Once part of British India’s Bengal province, Bangladesh, formerly East Pakistan, was born from the tumultuous independence and subsequent partition of India. Following a ruinous, year-long war of independence against Pakistan, in 1971, Bangladesh split away and became its own independent nation.
Today, Bangladesh, tucked between India and Myanmar, is one of Asia’s undiscovered jewels; it boasts incredible physical beauty, with emerald rice paddies, lush rainforests, and the world’s longest natural beach. Additionally, Bangladesh is one of Asia’s least visited countries, and is thus an excellent choice for travelers seeking to travel off the well-worn path.
Bangladesh is home to Muslims and Hindus who speak Bengali, the same dialect spoken across the border in eastern India. Additionally, the country also hosts a small population of Buddhists and Animist tribal peoples.
In contrast to many other nations, Bangladesh is, despite its poverty, a forward-thinking nation, eager to protect its natural heritage and even encouraging green energy, microcredit financing to help impoverished citizens start businesses, and banning plastic bags. While Bangladesh is known to many in the West as a nation of monsoons, floods, and social inequality, it is also a stimulating, remote destination that teems with wildlife and flora, and is heir to a rich cultural and historic heritage.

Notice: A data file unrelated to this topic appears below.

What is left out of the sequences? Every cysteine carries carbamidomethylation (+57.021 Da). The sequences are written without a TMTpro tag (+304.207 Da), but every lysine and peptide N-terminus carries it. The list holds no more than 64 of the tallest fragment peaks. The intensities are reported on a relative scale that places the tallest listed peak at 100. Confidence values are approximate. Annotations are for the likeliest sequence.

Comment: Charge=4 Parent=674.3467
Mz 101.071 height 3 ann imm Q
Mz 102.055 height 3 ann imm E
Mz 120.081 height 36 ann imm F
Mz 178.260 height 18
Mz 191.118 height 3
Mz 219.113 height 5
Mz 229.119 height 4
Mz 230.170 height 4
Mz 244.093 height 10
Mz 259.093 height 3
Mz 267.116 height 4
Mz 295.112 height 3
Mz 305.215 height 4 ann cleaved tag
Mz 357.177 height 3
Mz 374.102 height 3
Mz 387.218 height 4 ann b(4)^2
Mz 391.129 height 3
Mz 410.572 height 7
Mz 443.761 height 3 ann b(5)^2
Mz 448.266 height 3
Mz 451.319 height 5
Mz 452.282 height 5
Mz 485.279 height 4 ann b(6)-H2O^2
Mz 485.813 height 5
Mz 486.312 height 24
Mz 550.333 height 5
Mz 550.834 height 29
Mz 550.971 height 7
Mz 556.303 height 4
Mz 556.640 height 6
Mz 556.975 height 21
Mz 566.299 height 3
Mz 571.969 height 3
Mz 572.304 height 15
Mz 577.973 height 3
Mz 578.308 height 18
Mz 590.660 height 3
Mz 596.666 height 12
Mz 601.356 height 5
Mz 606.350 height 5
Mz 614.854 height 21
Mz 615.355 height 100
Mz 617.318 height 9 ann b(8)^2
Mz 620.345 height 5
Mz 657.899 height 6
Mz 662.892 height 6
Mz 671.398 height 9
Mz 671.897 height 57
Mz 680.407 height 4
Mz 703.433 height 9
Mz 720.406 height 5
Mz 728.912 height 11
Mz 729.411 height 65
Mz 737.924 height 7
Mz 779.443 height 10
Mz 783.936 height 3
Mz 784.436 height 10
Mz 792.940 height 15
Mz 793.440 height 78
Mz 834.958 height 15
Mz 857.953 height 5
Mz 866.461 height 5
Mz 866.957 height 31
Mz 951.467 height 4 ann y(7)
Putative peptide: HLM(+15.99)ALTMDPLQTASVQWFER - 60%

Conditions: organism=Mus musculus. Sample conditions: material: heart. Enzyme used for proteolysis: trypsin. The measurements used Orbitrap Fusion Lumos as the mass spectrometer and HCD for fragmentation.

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With Remote Lands you'll travel with people who have made Asia the solitary focus of their own lifelong adventure. As our guest, you'll discover Asia on a journey that is completely, authentically your own, adapted from our own remarkable experiences and adventures over the years.
With Remote Lands you'll travel with people who have made Asia the solitary focus of their own lifelong adventure. As our guest, in the continent that our north American founders Catherine and Jay have adored and explored for decades, you'll discover Asia on a journey that is completely, authentically your own, adapted from our own remarkable experiences and adventures over the years.
Browse a month-by-month breakdown of suggested itineraries, seasonal activities, climate considerations and festivals.
The best time to visit Bangladesh is November to March, when it is slightly cooler and significantly less humid.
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Aland with a fascinating and sometimes tragic history, Bangladesh is an undiscovered travel gem still well off the beaten tourist trail and yet home to so many cultural treasures just waiting to be uncovered.